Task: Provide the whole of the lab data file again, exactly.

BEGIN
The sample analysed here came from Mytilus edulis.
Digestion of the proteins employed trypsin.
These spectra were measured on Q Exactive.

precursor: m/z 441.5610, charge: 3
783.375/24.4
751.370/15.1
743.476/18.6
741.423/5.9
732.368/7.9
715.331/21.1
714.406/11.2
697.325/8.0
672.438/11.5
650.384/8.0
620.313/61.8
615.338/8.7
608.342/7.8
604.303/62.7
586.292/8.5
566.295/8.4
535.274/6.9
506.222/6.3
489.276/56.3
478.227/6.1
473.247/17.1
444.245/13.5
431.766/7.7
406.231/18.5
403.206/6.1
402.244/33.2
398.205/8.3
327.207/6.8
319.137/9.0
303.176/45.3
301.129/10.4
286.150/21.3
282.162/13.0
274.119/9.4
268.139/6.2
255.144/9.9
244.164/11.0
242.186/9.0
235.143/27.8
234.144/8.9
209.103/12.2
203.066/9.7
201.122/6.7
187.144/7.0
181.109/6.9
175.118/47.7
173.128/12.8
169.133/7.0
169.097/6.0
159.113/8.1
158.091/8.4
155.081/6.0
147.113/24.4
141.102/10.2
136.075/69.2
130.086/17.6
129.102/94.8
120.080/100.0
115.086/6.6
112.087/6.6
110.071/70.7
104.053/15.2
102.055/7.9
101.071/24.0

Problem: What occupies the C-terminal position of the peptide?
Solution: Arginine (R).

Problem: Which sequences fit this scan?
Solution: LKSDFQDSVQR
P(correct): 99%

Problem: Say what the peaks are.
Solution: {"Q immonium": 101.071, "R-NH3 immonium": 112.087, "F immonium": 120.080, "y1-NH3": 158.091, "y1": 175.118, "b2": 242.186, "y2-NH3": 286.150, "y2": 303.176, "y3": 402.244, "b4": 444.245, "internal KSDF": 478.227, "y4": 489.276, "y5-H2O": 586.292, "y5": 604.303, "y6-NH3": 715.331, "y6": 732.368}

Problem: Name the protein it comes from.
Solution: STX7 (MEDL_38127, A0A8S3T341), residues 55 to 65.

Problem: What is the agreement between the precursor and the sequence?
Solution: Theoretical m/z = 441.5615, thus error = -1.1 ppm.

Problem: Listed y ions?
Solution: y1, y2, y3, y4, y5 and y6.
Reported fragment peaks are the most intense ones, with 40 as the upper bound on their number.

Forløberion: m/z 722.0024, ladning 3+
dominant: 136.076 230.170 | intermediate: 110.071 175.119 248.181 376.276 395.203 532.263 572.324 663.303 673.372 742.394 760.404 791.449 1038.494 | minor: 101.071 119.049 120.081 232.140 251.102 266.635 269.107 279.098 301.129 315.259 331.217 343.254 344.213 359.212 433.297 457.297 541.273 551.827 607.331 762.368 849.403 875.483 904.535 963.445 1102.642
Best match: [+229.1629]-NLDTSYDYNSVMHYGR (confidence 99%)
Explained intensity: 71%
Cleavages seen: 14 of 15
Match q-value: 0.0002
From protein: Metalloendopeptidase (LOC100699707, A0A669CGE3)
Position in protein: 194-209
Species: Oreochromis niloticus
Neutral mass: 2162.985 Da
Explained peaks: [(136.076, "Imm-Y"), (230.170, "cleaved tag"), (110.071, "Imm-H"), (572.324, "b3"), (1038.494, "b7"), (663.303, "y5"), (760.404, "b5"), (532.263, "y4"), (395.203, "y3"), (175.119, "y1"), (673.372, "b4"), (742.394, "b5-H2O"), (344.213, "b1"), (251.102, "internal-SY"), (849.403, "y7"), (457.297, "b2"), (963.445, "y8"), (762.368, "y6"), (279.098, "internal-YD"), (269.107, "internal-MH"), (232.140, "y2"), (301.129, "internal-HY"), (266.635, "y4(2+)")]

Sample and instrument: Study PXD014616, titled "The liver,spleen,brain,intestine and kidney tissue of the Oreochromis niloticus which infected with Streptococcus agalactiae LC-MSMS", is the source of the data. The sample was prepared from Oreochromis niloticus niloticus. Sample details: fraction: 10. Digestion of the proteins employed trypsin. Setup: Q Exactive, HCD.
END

The sample analysed here came from Mytilus edulis.
Digestion of the proteins employed trypsin.
These spectra were measured on Q Exactive.

precursor: m/z 441.5610, charge: 3
783.375/24.4
751.370/15.1
743.476/18.6
741.423/5.9
732.368/7.9
715.331/21.1
714.406/11.2
697.325/8.0
672.438/11.5
650.384/8.0
620.313/61.8
615.338/8.7
608.342/7.8
604.303/62.7
586.292/8.5
566.295/8.4
535.274/6.9
506.222/6.3
489.276/56.3
478.227/6.1
473.247/17.1
444.245/13.5
431.766/7.7
406.231/18.5
403.206/6.1
402.244/33.2
398.205/8.3
327.207/6.8
319.137/9.0
303.176/45.3
301.129/10.4
286.150/21.3
282.162/13.0
274.119/9.4
268.139/6.2
255.144/9.9
244.164/11.0
242.186/9.0
235.143/27.8
234.144/8.9
209.103/12.2
203.066/9.7
201.122/6.7
187.144/7.0
181.109/6.9
175.118/47.7
173.128/12.8
169.133/7.0
169.097/6.0
159.113/8.1
158.091/8.4
155.081/6.0
147.113/24.4
141.102/10.2
136.075/69.2
130.086/17.6
129.102/94.8
120.080/100.0
115.086/6.6
112.087/6.6
110.071/70.7
104.053/15.2
102.055/7.9
101.071/24.0

Problem: What occupies the C-terminal position of the peptide?
Solution: Arginine (R).

Problem: Which sequences fit this scan?
Solution: LKSDFQDSVQR
P(correct): 99%

Problem: Say what the peaks are.
Solution: {"Q immonium": 101.071, "R-NH3 immonium": 112.087, "F immonium": 120.080, "y1-NH3": 158.091, "y1": 175.118, "b2": 242.186, "y2-NH3": 286.150, "y2": 303.176, "y3": 402.244, "b4": 444.245, "internal KSDF": 478.227, "y4": 489.276, "y5-H2O": 586.292, "y5": 604.303, "y6-NH3": 715.331, "y6": 732.368}

Problem: Name the protein it comes from.
Solution: STX7 (MEDL_38127, A0A8S3T341), residues 55 to 65.

Problem: What is the agreement between the precursor and the sequence?
Solution: Theoretical m/z = 441.5615, thus error = -1.1 ppm.

Problem: Listed y ions?
Solution: y1, y2, y3, y4, y5 and y6.
Reported fragment peaks are the most intense ones, with 40 as the upper bound on their number.

Forløberion: m/z 722.0024, ladning 3+
dominant: 136.076 230.170 | intermediate: 110.071 175.119 248.181 376.276 395.203 532.263 572.324 663.303 673.372 742.394 760.404 791.449 1038.494 | minor: 101.071 119.049 120.081 232.140 251.102 266.635 269.107 279.098 301.129 315.259 331.217 343.254 344.213 359.212 433.297 457.297 541.273 551.827 607.331 762.368 849.403 875.483 904.535 963.445 1102.642
Best match: [+229.1629]-NLDTSYDYNSVMHYGR (confidence 99%)
Explained intensity: 71%
Cleavages seen: 14 of 15
Match q-value: 0.0002
From protein: Metalloendopeptidase (LOC100699707, A0A669CGE3)
Position in protein: 194-209
Species: Oreochromis niloticus
Neutral mass: 2162.985 Da
Explained peaks: [(136.076, "Imm-Y"), (230.170, "cleaved tag"), (110.071, "Imm-H"), (572.324, "b3"), (1038.494, "b7"), (663.303, "y5"), (760.404, "b5"), (532.263, "y4"), (395.203, "y3"), (175.119, "y1"), (673.372, "b4"), (742.394, "b5-H2O"), (344.213, "b1"), (251.102, "internal-SY"), (849.403, "y7"), (457.297, "b2"), (963.445, "y8"), (762.368, "y6"), (279.098, "internal-YD"), (269.107, "internal-MH"), (232.140, "y2"), (301.129, "internal-HY"), (266.635, "y4(2+)")]

Sample and instrument: Study PXD014616, titled "The liver,spleen,brain,intestine and kidney tissue of the Oreochromis niloticus which infected with Streptococcus agalactiae LC-MSMS", is the source of the data. The sample was prepared from Oreochromis niloticus niloticus. Sample details: fraction: 10. Digestion of the proteins employed trypsin. Setup: Q Exactive, HCD.